Local News

Deer killed on NC farm test negative for disease

Posted October 19, 2011
Updated October 20, 2011

State wildlife officers killed seven fallow deer and two white-tailed deer on Sept. 20 in a pen on a Randolph County farm because the owner wasn't licensed to keep the animals.

— Wildlife officials say tissue samples from nine deer killed by North Carolina wildlife officers on a farm in Randolph County have tested negative for chronic wasting disease.

Seven fallow deer and two white-tailed deer were killed Sept. 20 in a pen on Wayne Kindley's farm. North Carolina Wildlife Resources Commission Executive Director Gordon Myers said the deer had to be killed so they could be tested for CWD, which he said can be done only on dead animals.

"Had these test results been positive, it would have presented significant biological, economical and sociological impacts throughout North Carolina," Myers said. "Captive deer of unknown origin pose a serious risk to the health of all deer within our state. We were very lucky in this situation."

The fatal and debilitating disease has been found in deer in 19 states, although not in North Carolina.

The Kindleys' attorney, Matthew Altamura, has said the search warrant didn't authorize wildlife officers to kill the deer and didn't mention chronic wasting disease. The warrant, he said, limited the officers to seizing and holding the animals until further order of the court.

Kindley said he kept the animals because the fallow deer shed antlers that he used to make chandeliers and lamps.

Wildlife officers said Kindley was warned about not having the proper permit to keep captive deer. He did apply but did not get the license, according to Altamura, who declined to elaborate.

Kindley has been charged with holding deer in captivity without the proper license, which is punishable by a $10 fine. He will have his case heard before a judge in Asheboro on Oct. 25.

Since the deer were shot, the Kindleys' neighbors and people they've never met have rallied to their cause. More than 7,000 people from at least 25 countries had signed a petition on the website change.org. Supporters also came to a meeting of the wildlife commission in Raleigh on Oct. 13 but weren't allowed to speak. They presented a petition with 2,000 names.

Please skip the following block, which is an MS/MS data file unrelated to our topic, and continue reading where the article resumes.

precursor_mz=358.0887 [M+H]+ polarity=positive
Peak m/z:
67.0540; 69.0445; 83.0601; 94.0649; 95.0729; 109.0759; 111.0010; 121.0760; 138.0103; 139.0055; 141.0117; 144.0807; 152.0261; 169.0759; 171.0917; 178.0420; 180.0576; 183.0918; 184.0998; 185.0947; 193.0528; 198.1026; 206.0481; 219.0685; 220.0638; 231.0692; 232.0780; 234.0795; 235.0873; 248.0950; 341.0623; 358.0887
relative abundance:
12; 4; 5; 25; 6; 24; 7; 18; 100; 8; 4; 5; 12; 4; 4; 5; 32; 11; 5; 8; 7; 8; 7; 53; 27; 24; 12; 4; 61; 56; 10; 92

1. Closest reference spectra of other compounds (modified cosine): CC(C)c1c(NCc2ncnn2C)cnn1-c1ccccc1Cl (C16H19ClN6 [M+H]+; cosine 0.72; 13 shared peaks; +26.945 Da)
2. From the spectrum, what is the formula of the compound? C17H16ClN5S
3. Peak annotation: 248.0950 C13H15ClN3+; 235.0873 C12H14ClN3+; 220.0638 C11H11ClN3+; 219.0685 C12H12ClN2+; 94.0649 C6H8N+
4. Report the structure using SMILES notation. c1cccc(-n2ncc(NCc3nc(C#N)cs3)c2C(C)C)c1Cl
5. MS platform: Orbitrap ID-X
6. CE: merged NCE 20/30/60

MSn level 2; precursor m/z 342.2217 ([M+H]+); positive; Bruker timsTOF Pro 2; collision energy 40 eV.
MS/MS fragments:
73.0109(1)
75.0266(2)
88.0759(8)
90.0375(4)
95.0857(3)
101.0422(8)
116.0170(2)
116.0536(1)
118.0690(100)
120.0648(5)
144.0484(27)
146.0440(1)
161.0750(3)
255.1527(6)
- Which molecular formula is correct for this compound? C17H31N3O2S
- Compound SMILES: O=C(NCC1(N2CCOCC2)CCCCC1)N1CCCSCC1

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  • wolfpack41 Oct 24, 2011

    How many of you have ever driven across a bridge and said 'I've driven over a lot of bridges and I think they built this one wrong!" Unless you are a civil or structural engineer, you probably have no clue as to why a bridge is constructed and maintained a certain way.

    I am venturing a guess that almost no one commenting here has a background in wildlife management. The NCWRC hires biologists with a master's degree (at least six years of college work) and several have Ph. D's. Most of their staff are accredited through their professional society. In other words, they aren't a bunch of ignorant, reckless state employees who don't care. In fact, without biologists, there would be few if any deer, turkey, bear, fox, etc. In other words, they are working for the resource, not against it. It's also a fact that they didn't come up with these policies out of thin air. Other states have implemented similar policies.

  • wral mods blow close my account Oct 21, 2011

    "According to the two studies that can be found online CWD is not transferable to fallow deer. Please check out this study also. http://www.ncbi.nlm.nih.gov/pubmed/21719844"

    That is NOT want the findings state. It suggests "a species barrier or other form of resistance preventing fallow deer infection by the CWD agent or delaying progression of the disease in this species".

    That means they may be carriers that never get full blown CWD. More study is needed.

  • quaten Oct 20, 2011

    The article doesn't mention it, but why does the animal have to be dead to test for the disease?

  • mfarmer1 Oct 20, 2011

    some people in the North Carolina Wildlife Resources Commission may have CWD.

  • somewhere33 Oct 20, 2011

    Those wild life officers should be fired .They are heartless human beings.

  • sunshine1040 Oct 20, 2011

    and for those of you feeding the deer please stop. give these animals a chance to get away from hunters during deer season you are letting them think that man will not hurt them yes i like to eat venison but hunting is a sport and when you tame deer you take the sport out of it

  • donnawakeforest Oct 20, 2011

    According to the two studies that can be found online CWD is not transferable to fallow deer.
    Please check out this study also.
    http://www.ncbi.nlm.nih.gov/pubmed/21719844

  • donnawakeforest Oct 20, 2011

    My understanding from earlier news is the man had kept the deer for 14 years, and they were like family pets.
    On a side note, Wildlife Officers have more authority than the FBI; they can enter your home w/o a warrent to check your food supply for wild game.

  • paulpamelasnyder Oct 20, 2011

    no matter what those deer did not deserve to die. If he was taking care of them I see no reason to ever even cease them unless he was abusing or neglecting them. All he had to pay was A TEN DOLLAR FINE!!! REALLY?? So why did they go in with shotguns for deer to begin with??
    Now the other day in Ohio..that's when deadly force against animals is warranted! Big game running around my neighborhood well I love animals as much as anyone but NO WAY I want big cats and bears running around! The had reason to kill them AFTER they tried tranquilizing...they did not even try that here!I say all the people involved need to be held accountable!

  • woodsman12169 Oct 20, 2011

    no one seems to point out he also had white tail deer in captivity. if he harvested their horns and sold them he is breaking a federal law in trading wildlife....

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